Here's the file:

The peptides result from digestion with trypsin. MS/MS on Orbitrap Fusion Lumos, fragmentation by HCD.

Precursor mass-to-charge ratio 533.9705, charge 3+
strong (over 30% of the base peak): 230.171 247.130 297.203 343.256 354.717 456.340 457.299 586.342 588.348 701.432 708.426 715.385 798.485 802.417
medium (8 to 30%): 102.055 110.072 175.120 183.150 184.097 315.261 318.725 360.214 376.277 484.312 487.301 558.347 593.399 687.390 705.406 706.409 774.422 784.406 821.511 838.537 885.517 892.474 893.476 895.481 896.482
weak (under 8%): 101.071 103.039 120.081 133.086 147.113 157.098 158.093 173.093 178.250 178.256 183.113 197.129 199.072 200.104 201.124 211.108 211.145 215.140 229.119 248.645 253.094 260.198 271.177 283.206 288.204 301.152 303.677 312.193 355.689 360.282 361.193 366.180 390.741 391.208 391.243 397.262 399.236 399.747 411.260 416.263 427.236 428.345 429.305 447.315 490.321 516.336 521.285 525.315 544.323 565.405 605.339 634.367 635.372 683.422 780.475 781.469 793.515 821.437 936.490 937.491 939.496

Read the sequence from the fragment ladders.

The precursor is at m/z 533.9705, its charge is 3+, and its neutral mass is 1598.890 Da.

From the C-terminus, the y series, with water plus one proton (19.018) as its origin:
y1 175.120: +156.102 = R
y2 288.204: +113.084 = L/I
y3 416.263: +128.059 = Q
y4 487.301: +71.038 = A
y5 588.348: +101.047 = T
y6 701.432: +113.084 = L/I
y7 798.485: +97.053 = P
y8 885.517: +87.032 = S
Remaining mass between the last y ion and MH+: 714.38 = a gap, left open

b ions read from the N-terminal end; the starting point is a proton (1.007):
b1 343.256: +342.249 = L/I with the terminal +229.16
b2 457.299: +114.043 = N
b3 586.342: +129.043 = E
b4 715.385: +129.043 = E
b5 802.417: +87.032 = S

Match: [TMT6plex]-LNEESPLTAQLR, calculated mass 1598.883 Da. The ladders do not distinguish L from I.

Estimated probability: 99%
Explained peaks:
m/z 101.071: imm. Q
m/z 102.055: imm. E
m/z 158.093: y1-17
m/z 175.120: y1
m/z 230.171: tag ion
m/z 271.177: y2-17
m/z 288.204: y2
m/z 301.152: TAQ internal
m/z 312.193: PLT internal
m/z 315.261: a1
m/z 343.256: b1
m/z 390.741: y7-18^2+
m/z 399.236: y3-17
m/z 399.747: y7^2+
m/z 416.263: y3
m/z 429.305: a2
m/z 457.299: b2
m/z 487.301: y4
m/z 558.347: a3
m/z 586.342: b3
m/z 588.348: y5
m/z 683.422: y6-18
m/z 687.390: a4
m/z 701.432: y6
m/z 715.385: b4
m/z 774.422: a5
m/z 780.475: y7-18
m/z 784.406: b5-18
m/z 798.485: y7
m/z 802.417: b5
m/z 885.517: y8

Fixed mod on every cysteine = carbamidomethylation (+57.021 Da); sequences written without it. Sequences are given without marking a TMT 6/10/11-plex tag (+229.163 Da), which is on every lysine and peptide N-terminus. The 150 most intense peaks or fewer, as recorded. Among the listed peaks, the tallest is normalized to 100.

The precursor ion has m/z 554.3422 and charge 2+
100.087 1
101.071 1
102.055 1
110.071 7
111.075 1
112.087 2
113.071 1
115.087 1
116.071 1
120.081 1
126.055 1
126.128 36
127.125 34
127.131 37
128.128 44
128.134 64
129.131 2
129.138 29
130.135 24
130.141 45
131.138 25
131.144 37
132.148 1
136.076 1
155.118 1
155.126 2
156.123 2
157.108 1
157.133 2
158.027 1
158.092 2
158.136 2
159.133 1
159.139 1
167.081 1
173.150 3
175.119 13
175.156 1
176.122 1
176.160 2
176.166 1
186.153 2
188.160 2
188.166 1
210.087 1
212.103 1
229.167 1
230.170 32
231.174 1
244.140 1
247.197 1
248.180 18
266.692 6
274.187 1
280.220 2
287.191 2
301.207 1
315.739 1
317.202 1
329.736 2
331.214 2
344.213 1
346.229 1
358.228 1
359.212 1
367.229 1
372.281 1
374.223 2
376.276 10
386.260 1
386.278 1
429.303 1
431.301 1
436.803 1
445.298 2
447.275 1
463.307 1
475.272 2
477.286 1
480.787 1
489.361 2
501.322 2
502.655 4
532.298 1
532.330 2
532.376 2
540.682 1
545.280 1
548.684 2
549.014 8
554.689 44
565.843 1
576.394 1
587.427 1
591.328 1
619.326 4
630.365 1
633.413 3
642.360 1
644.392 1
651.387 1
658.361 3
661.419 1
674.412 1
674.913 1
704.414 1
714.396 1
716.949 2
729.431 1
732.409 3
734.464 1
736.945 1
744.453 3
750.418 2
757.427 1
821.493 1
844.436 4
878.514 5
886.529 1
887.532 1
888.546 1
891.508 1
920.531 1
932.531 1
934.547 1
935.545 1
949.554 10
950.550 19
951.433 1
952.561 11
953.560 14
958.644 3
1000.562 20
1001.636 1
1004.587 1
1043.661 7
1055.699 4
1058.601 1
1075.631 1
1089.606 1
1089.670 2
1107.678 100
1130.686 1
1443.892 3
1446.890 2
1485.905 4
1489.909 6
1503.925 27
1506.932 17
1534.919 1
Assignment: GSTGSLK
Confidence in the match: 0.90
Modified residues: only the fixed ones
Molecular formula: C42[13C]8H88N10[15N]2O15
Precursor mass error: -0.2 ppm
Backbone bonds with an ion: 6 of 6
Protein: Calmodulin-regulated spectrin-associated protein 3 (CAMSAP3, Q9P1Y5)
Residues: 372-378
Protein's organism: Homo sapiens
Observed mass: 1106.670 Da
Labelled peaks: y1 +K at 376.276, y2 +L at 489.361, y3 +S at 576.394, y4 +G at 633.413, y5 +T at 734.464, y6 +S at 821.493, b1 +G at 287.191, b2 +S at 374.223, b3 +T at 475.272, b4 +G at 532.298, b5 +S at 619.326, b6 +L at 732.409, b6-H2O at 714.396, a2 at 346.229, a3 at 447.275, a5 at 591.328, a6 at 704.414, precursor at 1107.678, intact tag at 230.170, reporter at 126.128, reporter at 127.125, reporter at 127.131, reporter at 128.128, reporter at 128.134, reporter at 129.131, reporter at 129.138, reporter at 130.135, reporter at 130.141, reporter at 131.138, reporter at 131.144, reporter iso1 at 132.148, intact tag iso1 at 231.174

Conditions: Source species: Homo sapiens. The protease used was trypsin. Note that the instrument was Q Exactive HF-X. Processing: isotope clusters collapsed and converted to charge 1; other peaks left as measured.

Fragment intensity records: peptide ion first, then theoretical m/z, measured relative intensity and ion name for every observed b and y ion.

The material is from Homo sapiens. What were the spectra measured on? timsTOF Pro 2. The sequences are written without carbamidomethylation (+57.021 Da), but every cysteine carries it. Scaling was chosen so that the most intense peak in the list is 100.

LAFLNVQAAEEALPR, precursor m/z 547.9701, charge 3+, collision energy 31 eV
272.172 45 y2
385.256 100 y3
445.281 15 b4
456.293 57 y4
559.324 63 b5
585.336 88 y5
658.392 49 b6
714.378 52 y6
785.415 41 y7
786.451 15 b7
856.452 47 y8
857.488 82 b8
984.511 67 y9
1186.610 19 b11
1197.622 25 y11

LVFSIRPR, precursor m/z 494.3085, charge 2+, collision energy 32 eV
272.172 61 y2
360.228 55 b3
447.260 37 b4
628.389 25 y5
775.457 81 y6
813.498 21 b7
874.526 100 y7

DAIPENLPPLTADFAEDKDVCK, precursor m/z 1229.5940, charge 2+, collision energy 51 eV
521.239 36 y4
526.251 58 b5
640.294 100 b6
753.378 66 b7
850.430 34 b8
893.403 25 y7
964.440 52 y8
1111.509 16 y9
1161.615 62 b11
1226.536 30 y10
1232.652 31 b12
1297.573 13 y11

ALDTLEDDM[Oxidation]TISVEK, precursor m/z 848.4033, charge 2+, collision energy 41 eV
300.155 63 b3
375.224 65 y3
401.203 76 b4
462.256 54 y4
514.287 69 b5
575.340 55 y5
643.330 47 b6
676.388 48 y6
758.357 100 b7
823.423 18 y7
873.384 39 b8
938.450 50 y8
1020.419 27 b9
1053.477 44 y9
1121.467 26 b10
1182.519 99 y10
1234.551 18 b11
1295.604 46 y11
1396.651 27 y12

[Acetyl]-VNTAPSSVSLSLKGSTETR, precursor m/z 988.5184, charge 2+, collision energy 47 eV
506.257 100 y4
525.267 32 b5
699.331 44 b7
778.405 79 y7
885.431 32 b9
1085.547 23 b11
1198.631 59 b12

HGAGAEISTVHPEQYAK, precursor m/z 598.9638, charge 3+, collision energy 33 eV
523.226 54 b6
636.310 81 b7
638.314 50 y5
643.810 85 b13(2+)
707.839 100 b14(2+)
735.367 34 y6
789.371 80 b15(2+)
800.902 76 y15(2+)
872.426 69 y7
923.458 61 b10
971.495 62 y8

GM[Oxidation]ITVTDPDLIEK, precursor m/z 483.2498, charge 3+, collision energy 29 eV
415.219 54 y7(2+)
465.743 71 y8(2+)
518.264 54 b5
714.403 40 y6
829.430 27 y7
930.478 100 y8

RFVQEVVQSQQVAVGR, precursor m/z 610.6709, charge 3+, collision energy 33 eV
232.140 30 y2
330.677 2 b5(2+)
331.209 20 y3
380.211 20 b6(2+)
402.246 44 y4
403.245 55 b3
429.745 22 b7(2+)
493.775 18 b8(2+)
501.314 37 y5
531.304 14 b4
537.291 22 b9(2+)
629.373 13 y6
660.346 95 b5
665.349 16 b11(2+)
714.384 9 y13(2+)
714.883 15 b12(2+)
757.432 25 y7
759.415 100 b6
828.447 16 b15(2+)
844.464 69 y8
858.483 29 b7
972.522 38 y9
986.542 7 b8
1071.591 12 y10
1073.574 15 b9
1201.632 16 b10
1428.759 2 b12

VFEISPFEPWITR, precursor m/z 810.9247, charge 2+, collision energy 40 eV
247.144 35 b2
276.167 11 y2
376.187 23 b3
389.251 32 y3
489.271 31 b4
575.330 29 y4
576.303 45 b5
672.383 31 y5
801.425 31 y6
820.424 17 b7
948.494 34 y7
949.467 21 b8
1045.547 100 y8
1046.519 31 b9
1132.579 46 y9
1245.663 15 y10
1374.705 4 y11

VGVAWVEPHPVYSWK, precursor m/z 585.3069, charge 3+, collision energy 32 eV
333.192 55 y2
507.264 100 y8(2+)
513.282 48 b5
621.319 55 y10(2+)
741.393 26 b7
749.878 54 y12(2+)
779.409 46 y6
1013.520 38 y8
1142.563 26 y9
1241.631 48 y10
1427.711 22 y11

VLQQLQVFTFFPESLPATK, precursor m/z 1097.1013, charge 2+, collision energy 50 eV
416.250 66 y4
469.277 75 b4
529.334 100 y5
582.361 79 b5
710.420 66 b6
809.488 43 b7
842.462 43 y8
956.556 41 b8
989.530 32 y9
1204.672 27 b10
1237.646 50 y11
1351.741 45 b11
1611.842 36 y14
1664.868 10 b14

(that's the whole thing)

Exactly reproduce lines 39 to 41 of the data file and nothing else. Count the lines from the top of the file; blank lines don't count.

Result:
m/z 399.236: y3-17
m/z 399.747: y7^2+
m/z 416.263: y3